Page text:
BNN Bloomberg's closing bell update: Nov. 16, 2022
U.S. stocks declined after strong retail sales data and comments from at least two Federal Reserve speakers recast bets that the central bank’s policy tightening regime is nearing an end.
About 68 per cent of S&P 500 companies ended Wednesday’s session lower. The index fell after a report showed retail sales posted the biggest increase in eight months in October, outpacing estimates and indicating the economy can withstand additional Fed hikes. Target Corp.’s disappointing earnings also dampened sentiment.
The tech-heavy Nasdaq 100, which is typically more sensitive to interest rates, dropped as much as 1.7 per cent. A closely watched part of the U.S. yield curve is now the most inverted it has been since the early 1980s, signaling concerns that restrictive Fed policy will sap the economy.
The market pullback came after a hefty rally fueled by softer-than-expected U.S. inflation data that fanned expectations the Fed may be able to slow its tempo of interest-rate hikes. While a slew of Fed officials in recent days have backed these expectations, they’ve also emphasized the need to keep hiking into next year.
On Wednesday, New York Fed President John Williams bruised sentiment after he said the central bank should avoid incorporating financial stability risks into its considerations. San Francisco Fed President Mary Daly, meanwhile, stressed that a pause is “off the table.”
Goldman Sachs Group Inc. now expects the Fed to boost its key rate to a range of 5 per cent to 5.25 per cent, up from the previous call of 4.75 per cent to 5 per cent.
“The market is just trying to grasp for news and it’s prone to overcompensate for the news, whether it’s good news or bad news,” Sandi Bragar, chief client officer at Aspiriant, said by phone. “We’re just at that point in the cycle where we think there’s still the high likelihood for potential downward trajectory of stocks as we head into 2023.”
The stronger retail numbers give the Fed more room to be aggressive, as officials have consistently communicated, Oksana Aronov, alternative fixed income head of markets strategy at JPMorgan Asset Management, said on Bloomberg TV. The disparate economic data that has hit the markets in recent weeks complicates the central bank’s mandate, she said.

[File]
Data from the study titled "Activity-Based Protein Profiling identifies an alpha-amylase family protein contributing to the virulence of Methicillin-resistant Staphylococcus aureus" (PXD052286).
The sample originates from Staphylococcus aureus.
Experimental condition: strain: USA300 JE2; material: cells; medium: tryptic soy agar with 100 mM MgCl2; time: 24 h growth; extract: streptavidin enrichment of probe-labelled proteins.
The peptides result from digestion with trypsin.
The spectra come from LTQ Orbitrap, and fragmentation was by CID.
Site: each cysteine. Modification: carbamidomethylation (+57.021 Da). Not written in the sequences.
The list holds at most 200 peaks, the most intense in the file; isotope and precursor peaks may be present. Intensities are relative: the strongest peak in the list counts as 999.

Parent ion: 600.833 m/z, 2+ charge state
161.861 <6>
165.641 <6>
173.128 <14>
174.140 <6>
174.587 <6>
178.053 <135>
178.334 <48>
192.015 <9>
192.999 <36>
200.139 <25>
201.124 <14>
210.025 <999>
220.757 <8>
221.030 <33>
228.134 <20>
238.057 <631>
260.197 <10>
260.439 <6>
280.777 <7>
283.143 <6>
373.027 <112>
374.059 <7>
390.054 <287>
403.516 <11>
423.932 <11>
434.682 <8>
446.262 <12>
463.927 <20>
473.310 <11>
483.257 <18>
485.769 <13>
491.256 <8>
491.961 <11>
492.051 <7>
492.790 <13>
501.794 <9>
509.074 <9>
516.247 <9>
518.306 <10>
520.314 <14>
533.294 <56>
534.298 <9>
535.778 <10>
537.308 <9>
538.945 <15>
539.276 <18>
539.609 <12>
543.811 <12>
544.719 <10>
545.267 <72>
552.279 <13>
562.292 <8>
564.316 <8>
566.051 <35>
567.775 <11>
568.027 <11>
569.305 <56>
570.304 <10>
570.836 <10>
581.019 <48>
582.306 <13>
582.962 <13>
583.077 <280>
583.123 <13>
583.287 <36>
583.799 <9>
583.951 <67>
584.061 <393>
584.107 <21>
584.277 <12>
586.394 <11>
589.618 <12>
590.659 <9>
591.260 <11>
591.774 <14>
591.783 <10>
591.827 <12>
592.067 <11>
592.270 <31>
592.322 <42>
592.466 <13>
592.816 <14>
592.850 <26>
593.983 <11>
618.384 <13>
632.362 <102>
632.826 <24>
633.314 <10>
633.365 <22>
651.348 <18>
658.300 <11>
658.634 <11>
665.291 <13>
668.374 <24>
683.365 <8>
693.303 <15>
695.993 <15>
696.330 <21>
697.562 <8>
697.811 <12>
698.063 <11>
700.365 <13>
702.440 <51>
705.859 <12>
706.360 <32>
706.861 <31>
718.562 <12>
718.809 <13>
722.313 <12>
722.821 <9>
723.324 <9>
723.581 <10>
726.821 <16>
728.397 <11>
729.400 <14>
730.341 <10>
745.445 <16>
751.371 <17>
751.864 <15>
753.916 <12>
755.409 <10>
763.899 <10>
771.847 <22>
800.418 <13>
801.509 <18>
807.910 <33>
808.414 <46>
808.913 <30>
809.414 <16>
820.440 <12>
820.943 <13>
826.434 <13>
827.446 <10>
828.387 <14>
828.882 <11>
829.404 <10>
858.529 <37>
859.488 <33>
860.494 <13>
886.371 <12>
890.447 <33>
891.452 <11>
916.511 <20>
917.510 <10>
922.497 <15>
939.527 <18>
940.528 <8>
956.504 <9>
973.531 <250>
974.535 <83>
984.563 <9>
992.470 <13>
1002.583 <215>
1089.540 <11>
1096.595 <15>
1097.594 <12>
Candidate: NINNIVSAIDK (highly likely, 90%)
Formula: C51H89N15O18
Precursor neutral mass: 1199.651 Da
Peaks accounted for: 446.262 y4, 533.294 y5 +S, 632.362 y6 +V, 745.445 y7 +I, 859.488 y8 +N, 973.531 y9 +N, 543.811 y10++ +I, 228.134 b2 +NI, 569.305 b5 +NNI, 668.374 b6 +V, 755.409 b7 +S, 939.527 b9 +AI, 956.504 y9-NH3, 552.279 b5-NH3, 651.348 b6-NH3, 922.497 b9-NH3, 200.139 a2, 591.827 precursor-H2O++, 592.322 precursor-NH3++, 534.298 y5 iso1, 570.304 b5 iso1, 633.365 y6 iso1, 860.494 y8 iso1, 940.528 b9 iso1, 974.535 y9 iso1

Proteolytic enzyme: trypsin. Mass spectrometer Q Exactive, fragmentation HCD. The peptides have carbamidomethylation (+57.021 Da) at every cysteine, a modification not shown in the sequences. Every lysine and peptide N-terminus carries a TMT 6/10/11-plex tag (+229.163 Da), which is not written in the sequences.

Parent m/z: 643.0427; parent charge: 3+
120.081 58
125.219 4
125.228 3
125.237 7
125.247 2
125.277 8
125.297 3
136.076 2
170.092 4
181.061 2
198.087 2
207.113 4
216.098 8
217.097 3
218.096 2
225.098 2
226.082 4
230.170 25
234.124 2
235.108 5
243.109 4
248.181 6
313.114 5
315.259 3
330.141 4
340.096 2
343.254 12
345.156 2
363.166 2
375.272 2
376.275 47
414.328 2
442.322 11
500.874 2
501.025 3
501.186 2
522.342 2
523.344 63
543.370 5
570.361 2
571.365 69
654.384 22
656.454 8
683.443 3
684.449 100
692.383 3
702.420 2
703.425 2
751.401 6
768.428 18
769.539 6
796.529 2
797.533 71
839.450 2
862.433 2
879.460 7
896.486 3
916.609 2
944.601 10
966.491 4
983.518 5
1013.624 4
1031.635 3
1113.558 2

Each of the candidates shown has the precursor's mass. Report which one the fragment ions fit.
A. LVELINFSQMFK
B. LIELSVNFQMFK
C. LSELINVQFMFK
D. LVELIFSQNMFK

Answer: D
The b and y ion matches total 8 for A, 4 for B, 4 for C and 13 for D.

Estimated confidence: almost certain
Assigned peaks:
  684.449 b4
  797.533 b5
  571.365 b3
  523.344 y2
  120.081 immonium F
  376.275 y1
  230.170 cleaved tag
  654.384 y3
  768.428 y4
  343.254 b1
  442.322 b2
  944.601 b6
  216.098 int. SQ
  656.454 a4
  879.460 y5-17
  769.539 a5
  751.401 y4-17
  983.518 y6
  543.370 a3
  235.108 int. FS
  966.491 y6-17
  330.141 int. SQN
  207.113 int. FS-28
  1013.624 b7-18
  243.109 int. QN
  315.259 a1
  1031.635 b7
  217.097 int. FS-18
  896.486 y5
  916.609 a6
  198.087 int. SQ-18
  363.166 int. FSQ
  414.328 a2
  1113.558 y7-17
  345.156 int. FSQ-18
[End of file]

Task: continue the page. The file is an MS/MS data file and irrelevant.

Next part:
Earlier, comments from U.S. President Joe Biden that Ukrainian air defenses, rather than by Russia, had likely caused Tuesday’s explosion in Poland soothed fears of an escalation in military conflict. While the White House backed Poland’s call on the matter, it emphasized that Russia was ultimately to blame.
Elsewhere, European Central Bank policy makers may slow down their tempo of rate hikes, with only a 50 basis-point increase next month, according to people with knowledge of the matter.
Key events this week:
- Eurozone CPI, Thursday
- U.S. housing starts, initial jobless claims, Thursday
- Fed’s Neel Kashkari, Loretta Mester speak, Thursday
- U.S. Conference Board leading index, existing home sales, Friday
Some of the main moves in markets:
- The S&P 500 fell 0.8 per cent as of 4 p.m. New York time
- The Nasdaq 100 fell 1.4 per cent
- The Dow Jones Industrial Average fell 0.1 per cent
- The MSCI World index rose 1.1 per cent
- The Bloomberg Dollar Spot Index was little changed
- The euro rose 0.5 per cent to US$1.0396
- The British pound rose 0.4 per cent to US$1.1916
- The Japanese yen fell 0.1 per cent to 139.44 per dollar
- Bitcoin fell 1.9 per cent to US$16,561.13
- Ether fell 2.8 per cent to US$1,211.08
- The yield on 10-year Treasuries declined nine basis points to 3.68 per cent
- Germany’s 10-year yield declined 11 basis points to 2.00 per cent
- Britain’s 10-year yield declined 15 basis points to 3.15 per cent
- West Texas Intermediate crude fell 1.7 per cent to US$85.48 a barrel
- Gold futures were little changed